Sellers foolhardy enough to want advisors they can totally control are making critical mistakes. They should realize any advisor who can be dominated by a client will also likely be dominated by an acquirer. What the seller really needs is the rare advisor with the proven record of being able to control large, sophisticated acquirers and obtain premium prices for their clients.

If it's necessary to transact a premium-priced deal, your advisor must be patient. You don't want an advisor committed to a quick sale, regardless of price, because the objective is to consummate a deal only after a premium price has been obtained. Although the normal time to transact a deal is usually six months to 12 months from when an advisor starts evaluating the company, in unusual situations it might take two years to five years to consummate a premium-priced deal.

In these cases — probably about five percent to 10 percent of total deals — a much longer time is required if the seller's legitimate objectives are to be fully satisfied. Discuss their overall record with a potential advisor. If they have not taken an extremely long time to successfully complete a few sales, it probably means they are more interested in “churning deals” at less than a premium price than in getting maximum value for their clients.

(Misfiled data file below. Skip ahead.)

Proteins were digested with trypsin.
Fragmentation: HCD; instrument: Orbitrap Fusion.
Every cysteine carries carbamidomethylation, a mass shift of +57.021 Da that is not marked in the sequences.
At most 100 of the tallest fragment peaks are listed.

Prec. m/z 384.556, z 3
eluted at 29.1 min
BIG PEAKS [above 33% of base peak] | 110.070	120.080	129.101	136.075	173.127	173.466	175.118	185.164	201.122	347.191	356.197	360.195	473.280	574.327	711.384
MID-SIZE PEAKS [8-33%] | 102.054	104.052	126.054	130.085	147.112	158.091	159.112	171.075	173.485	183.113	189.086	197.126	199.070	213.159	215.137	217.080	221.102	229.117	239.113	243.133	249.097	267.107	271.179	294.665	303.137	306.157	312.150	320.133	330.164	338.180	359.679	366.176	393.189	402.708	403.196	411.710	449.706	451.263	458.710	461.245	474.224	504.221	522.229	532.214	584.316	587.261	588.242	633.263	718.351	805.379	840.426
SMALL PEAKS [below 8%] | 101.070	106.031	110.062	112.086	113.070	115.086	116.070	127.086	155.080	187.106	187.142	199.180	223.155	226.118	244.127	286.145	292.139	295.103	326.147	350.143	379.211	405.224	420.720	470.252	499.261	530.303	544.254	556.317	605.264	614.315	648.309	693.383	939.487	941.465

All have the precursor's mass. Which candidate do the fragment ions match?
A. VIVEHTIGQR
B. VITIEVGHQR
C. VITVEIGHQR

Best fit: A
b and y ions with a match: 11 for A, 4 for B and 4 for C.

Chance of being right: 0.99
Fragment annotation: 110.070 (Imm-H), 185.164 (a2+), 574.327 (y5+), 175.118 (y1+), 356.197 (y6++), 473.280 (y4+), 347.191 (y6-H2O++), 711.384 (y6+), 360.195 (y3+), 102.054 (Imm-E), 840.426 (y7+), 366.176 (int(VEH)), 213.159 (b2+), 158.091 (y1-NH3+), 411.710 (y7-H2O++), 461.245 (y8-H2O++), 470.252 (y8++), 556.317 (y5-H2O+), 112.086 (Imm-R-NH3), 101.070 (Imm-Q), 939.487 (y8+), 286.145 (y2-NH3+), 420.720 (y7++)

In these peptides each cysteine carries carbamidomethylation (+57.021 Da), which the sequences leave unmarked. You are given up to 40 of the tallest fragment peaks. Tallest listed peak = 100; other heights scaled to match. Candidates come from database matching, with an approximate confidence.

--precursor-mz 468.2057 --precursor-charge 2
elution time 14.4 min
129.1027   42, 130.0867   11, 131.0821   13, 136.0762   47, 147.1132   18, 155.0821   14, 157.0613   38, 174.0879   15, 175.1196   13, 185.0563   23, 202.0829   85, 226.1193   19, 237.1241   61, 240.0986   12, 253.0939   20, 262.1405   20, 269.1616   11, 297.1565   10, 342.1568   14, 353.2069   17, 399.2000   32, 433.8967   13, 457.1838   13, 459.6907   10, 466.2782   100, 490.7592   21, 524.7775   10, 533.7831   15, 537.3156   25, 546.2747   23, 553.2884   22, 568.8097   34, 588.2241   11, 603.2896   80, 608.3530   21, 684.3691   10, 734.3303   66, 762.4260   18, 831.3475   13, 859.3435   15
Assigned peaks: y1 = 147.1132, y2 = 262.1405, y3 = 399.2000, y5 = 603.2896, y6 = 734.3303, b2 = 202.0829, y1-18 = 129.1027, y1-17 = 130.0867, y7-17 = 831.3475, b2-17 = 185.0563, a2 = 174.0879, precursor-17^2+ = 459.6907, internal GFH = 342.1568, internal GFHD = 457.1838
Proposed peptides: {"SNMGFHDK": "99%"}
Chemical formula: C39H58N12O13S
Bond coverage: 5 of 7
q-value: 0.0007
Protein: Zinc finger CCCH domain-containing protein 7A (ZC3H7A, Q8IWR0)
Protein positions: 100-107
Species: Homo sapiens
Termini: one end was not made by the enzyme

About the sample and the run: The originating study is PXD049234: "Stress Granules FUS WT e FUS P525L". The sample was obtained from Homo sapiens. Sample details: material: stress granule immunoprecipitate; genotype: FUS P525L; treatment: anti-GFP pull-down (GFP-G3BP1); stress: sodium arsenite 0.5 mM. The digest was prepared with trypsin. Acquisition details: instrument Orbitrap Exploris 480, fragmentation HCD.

If a company has multiple shareholders who have significantly different financial and personal objectives and/or personal problems with each other, it becomes even more imperative to find a strong-willed advisor. Advisors faced with these situations must have the expertise to develop solutions to reasonably satisfy all shareholders and the ability to articulate why the compromises inherent in those solutions will fairly benefit all shareholders. This mandates not only a strong and forceful advisor but also one who has the compassion and understanding to appreciate the significance of the personal reasons, objectives and conflicts that make certain divisive issues important to particular shareholders. In this way, a compromise can be developed that will make all shareholders agreeable to the solution.

Summary. No one approach to a sale is appropriate for all sellers. For advisors to be consistently successful, they must be creative. An advisor who takes the time to understand your company, you and your needs will be able to determine your unique recipe for success. This advisor should be able to sustain the positions that will satisfy your personal objectives and provide you a premium-priced deal.

Don't look for someone with the most pleasing personality or whom you have known the longest. The sale of your company will probably be the largest transaction in your life, and the right advisor should be able to add at least 10 percent to 20 percent to your transaction price. Apply those percentages to your expected transaction price and then decide which characteristics are most important. The most important characteristics an advisor should have are knowledge, experience, character, integrity and toughness. When you find an advisor with these five characteristics, you will have found the advisor who will maximize your company's purchase price.


George Spilka is president of George Spilka and Associates, Allison Park, Pa. The firm specializes in mergers and acquisitions. The author's Web address is www.georgespilka.com. Reach him at (412) 486-8189 or by e-mail at spilka@nauticom.net.